Proposition 21⁄2 (M.G.L. Ch. 59 Sec. 21C), which was passed by Massachusetts voters in November of 1980, places a limit on the amount of property taxes a community can levy each year. Proposition 21⁄2 establishes two types of restrictions on the annual property tax levy. First, a community cannot levy in excess of 2.5 percent of the total full and fair cash value of all taxable real and personal property in the community. This limit is referred to as the levy ceiling. Second, a community’s levy is constrained in the amount it may increase from one year to the next. The maximum amount a community can levy in any given year is called the levy limit. The levy limit will always be below or at most equal to, the levy ceiling. It may not as a rule exceed the levy ceiling.

Under Proposition 21⁄2, a community’s levy limit increases each year by two factors: an automatic increase of 2.5 percent over the prior fiscal year and any increase in valuation that is not the result of property revaluation. This so-called new growth increase, which varies from year to year, recognizes that new development often results in additional municipal costs. For example, the construction of a new residential subdivision could cause an increase in school enrollment, public safety and other public service costs.

Proposition 21⁄2 does provide a community with the flexibility to levy more in taxes than would otherwise be permitted under its levy limit. However, with a few exceptions, these additions must be approved by a voter referendum. The law establishes two types of tax increases: overrides and exclusions. It also sets out the procedures a community must follow in pursuing one or both of these increases.

Communities have the option of passing an override to obtain additional funds for annual operating budgets and fixed costs, although they may be used to fund any municipal expense. An override increases the community’s levy limit for the fiscal year and becomes part of the base for calculating future years’ levy limits. The result is a permanent increase in the amount of property taxes a community may levy. The override may be for any amount, so long as the new levy limit, including the override, does not exceed the overall levy ceiling. An override question is placed on the ballot by a majority vote of the selectmen and must follow the language specified in the M.G.L. Ch. 59 Sec. 21C(g). It must gain the approval of a majority of the electorate.

The exclusion option is available if a community wishes to raise additional taxes to fund capital projects, which are defined as goods and/or services for which a town is authorized to borrow under M.G.L. Ch. 44 Sec. 7 & 8. This would include most public building and public works projects, as well as land and certain equipment purchases. A debt exclusion is used to raise additional taxes for the annual debt service costs of capital projects funded by borrowing. A capital outlay expenditure exclusion is used when the capital project is funded not by borrowing but by an appropriation.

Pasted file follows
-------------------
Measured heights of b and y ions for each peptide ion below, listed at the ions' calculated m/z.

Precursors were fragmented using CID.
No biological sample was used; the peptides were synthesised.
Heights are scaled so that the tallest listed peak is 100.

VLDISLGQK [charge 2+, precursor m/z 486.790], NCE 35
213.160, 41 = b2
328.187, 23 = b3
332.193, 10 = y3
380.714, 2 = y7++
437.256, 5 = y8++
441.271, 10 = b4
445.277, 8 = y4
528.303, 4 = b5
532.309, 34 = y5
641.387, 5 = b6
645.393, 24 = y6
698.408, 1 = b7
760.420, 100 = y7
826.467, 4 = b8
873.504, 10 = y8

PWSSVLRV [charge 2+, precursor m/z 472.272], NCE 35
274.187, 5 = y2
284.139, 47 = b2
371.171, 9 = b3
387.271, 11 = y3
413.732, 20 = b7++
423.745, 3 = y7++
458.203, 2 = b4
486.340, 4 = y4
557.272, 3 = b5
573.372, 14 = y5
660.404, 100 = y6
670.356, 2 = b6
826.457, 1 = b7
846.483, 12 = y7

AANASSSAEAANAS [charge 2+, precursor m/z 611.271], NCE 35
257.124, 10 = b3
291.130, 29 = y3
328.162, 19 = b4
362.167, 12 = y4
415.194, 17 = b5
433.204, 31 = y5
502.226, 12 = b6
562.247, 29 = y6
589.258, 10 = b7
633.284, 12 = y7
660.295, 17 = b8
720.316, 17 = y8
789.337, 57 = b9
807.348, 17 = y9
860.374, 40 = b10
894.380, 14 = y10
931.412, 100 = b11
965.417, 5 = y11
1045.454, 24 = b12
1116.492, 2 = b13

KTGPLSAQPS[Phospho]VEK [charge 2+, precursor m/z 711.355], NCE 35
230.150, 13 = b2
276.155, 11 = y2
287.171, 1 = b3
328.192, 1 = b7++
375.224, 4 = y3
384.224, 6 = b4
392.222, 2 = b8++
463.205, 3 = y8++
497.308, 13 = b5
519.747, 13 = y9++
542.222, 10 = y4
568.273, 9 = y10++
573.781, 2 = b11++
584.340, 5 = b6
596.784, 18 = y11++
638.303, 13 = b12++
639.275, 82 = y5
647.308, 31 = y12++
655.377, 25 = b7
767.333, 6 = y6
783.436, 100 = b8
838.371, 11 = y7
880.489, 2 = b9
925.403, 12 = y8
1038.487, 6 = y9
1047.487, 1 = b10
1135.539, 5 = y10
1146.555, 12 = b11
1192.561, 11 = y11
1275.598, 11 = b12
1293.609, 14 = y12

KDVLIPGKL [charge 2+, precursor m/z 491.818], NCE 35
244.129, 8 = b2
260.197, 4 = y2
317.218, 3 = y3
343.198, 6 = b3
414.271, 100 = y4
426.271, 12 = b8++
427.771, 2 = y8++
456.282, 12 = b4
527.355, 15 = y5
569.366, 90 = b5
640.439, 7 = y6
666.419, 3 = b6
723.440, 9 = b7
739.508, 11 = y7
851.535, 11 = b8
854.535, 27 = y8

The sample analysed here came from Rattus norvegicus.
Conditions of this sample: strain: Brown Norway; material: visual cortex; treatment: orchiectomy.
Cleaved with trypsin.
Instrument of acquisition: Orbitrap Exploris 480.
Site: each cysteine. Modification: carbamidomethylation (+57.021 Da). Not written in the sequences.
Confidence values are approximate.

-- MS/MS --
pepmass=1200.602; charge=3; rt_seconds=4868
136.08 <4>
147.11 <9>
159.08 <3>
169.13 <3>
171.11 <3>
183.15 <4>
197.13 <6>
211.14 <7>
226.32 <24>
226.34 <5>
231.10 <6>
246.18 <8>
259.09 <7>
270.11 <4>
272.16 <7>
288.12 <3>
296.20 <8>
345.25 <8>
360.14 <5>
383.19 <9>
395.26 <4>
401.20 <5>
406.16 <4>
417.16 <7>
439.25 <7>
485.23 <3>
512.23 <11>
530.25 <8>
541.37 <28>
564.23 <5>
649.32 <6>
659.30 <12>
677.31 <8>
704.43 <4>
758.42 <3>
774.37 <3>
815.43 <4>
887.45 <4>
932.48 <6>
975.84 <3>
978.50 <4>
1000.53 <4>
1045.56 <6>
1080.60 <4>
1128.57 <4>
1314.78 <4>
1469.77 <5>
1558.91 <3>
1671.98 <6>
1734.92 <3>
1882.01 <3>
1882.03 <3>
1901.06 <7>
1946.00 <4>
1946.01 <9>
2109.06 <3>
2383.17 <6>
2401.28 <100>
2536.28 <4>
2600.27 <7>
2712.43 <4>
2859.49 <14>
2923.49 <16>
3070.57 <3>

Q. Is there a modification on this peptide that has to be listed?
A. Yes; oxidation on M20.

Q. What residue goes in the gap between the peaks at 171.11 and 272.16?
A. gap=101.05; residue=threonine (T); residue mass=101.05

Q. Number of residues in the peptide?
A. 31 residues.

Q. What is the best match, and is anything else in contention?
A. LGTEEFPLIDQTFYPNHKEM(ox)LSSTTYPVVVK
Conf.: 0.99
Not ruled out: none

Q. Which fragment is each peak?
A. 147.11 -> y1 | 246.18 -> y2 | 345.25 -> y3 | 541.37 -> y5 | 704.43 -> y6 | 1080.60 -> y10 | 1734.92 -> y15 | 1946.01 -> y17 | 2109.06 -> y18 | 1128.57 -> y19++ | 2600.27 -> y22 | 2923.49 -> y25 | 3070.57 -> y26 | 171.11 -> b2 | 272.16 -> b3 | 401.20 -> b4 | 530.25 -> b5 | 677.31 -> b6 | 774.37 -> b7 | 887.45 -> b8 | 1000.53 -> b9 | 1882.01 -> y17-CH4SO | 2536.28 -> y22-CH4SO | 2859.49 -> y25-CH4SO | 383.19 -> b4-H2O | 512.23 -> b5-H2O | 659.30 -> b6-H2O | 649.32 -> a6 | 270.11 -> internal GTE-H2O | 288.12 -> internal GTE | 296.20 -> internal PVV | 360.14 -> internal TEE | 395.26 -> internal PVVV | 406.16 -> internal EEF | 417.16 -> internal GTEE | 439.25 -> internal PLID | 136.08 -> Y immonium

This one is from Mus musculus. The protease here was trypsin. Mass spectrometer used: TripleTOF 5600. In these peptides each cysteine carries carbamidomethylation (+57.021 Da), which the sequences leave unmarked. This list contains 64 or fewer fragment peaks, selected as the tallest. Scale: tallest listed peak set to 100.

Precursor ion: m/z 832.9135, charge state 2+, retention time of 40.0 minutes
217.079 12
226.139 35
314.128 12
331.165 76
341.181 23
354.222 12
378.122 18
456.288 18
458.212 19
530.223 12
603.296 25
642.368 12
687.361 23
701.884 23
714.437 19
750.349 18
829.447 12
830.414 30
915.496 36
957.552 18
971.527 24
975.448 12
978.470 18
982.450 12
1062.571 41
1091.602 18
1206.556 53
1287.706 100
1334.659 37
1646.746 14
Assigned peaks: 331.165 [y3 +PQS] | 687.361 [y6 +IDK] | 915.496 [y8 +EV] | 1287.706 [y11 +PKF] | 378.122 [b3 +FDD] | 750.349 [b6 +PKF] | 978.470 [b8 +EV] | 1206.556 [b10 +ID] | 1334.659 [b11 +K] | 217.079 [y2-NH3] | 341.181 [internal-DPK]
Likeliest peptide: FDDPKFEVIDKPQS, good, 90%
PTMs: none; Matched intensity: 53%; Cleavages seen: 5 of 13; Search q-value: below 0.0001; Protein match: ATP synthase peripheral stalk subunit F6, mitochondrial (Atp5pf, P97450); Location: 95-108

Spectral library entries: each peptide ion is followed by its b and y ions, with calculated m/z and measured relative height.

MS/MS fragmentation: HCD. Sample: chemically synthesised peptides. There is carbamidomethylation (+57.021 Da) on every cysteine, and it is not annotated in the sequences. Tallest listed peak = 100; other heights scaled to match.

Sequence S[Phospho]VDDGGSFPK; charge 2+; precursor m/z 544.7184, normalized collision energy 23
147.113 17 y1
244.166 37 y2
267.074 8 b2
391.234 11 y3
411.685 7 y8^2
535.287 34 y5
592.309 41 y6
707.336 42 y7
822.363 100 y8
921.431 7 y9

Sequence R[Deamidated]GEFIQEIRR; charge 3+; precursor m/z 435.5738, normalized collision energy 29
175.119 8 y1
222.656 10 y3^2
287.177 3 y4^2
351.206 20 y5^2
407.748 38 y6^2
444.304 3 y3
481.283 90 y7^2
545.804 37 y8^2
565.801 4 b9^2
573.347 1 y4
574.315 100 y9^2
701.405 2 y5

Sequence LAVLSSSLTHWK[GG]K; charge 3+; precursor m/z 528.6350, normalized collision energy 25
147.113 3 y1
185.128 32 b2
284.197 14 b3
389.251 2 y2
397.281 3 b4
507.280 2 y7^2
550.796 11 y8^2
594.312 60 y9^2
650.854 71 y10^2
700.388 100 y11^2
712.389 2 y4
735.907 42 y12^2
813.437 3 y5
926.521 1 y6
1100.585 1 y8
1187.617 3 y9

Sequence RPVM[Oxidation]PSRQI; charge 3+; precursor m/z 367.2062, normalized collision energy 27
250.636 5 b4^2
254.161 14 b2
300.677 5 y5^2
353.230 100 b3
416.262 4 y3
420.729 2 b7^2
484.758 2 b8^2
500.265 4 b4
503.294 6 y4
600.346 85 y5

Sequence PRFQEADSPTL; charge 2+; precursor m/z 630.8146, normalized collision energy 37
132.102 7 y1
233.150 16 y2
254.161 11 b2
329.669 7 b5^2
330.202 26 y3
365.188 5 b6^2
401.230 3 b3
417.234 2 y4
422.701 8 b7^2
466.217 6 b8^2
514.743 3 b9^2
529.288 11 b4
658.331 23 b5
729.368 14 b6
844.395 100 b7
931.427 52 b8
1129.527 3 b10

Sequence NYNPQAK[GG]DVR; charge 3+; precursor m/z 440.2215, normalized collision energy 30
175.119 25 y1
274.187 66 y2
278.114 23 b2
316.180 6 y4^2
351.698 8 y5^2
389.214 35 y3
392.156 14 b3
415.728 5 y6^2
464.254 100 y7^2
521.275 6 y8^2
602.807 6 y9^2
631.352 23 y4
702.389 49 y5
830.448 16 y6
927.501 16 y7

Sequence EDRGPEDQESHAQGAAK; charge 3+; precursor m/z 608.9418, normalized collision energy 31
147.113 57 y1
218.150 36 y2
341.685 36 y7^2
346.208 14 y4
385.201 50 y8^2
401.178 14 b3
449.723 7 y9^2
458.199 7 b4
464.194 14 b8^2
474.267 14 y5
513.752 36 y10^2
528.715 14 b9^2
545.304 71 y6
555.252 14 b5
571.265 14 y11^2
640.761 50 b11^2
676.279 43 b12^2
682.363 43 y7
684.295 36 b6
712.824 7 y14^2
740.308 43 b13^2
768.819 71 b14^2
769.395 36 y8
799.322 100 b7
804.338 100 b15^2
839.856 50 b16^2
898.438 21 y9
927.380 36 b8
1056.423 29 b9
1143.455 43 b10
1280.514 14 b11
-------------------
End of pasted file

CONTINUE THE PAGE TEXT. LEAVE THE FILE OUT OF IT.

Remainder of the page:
Unlike overrides, exclusions do not become part of the tax base and therefore do not result in permanent increases in the amount of property taxes a community can levy. Exclusions are temporary property tax increases. The additional amount is added to the levy limit only during the life of the debt in the case of a debt exclusion, or for the year in which the capital item is acquired in the case of a capital outlay expenditure exclusion. Also, unlike overrides, the amount of an exclusion is not limited. Exclusions may increase the tax levy above the levy ceiling. Exclusion questions, like override questions, are ultimately decided by the voters. The language to be used for a debt exclusion question is found in M.G.L. Ch. 59 Sec. 21C(k), and for a capital outlay exclusion question in M.G.L. Ch. 59 Sec. 21C(i1⁄2). Both exclusions require a two-thirds vote of the selectmen to be placed on the ballot and a majority vote of the electorate for passage.

There are also two types of debt exclusion that do not require voter approval. If a majority of the selectmen vote to accept M.G.L. Ch. 59 Sec. 21C(n), a community may shift all or a portion of its water and sewer capital debt service costs that are currently paid through user charges to the property tax levy. However, the community’s user charges must be reduced by the amount added to the levy.

The second special exclusion relates to homeowners who need to make residential improvements or repairs to meet certain public health code requirements. This debt exclusion allows a municipality, via the board of health, to contract with third parties to repair or replace faulty septic systems, remove underground fuel storage tanks or remove lead paint. The homeowners then repay the municipality by having a portion of the repair cost — with interest — added to their annual property tax bill for up to
20 years. (See M.G.L. Ch.111 Sec. 127B1⁄2.)

Proposition 21⁄2 also allows a community to reduce its levy limit by passing an underride. When an underride is passed, the levy limit decreases by the amount voted. This reduces the base for calculating future years’ levy limits, which in turn results in a permanent decrease in the amount of property taxes the community may levy. An underride question requires a majority vote of the selectmen to be placed on the ballot. It may also be placed on the ballot by means of a local initiative procedure, if one is available by law. Underrides may be approved by majority vote of the electorate (M.G.L. Ch. 59 Sec. 21C(h)).

The Department of Revenue has published a concise and readable primer on Proposition 21⁄2 called Levy Limits: A Primer on Proposition 21⁄2 and a booklet about the referendum procedure called Proposition 21⁄2 Referenda Questions. Both publications are available on the DLS website at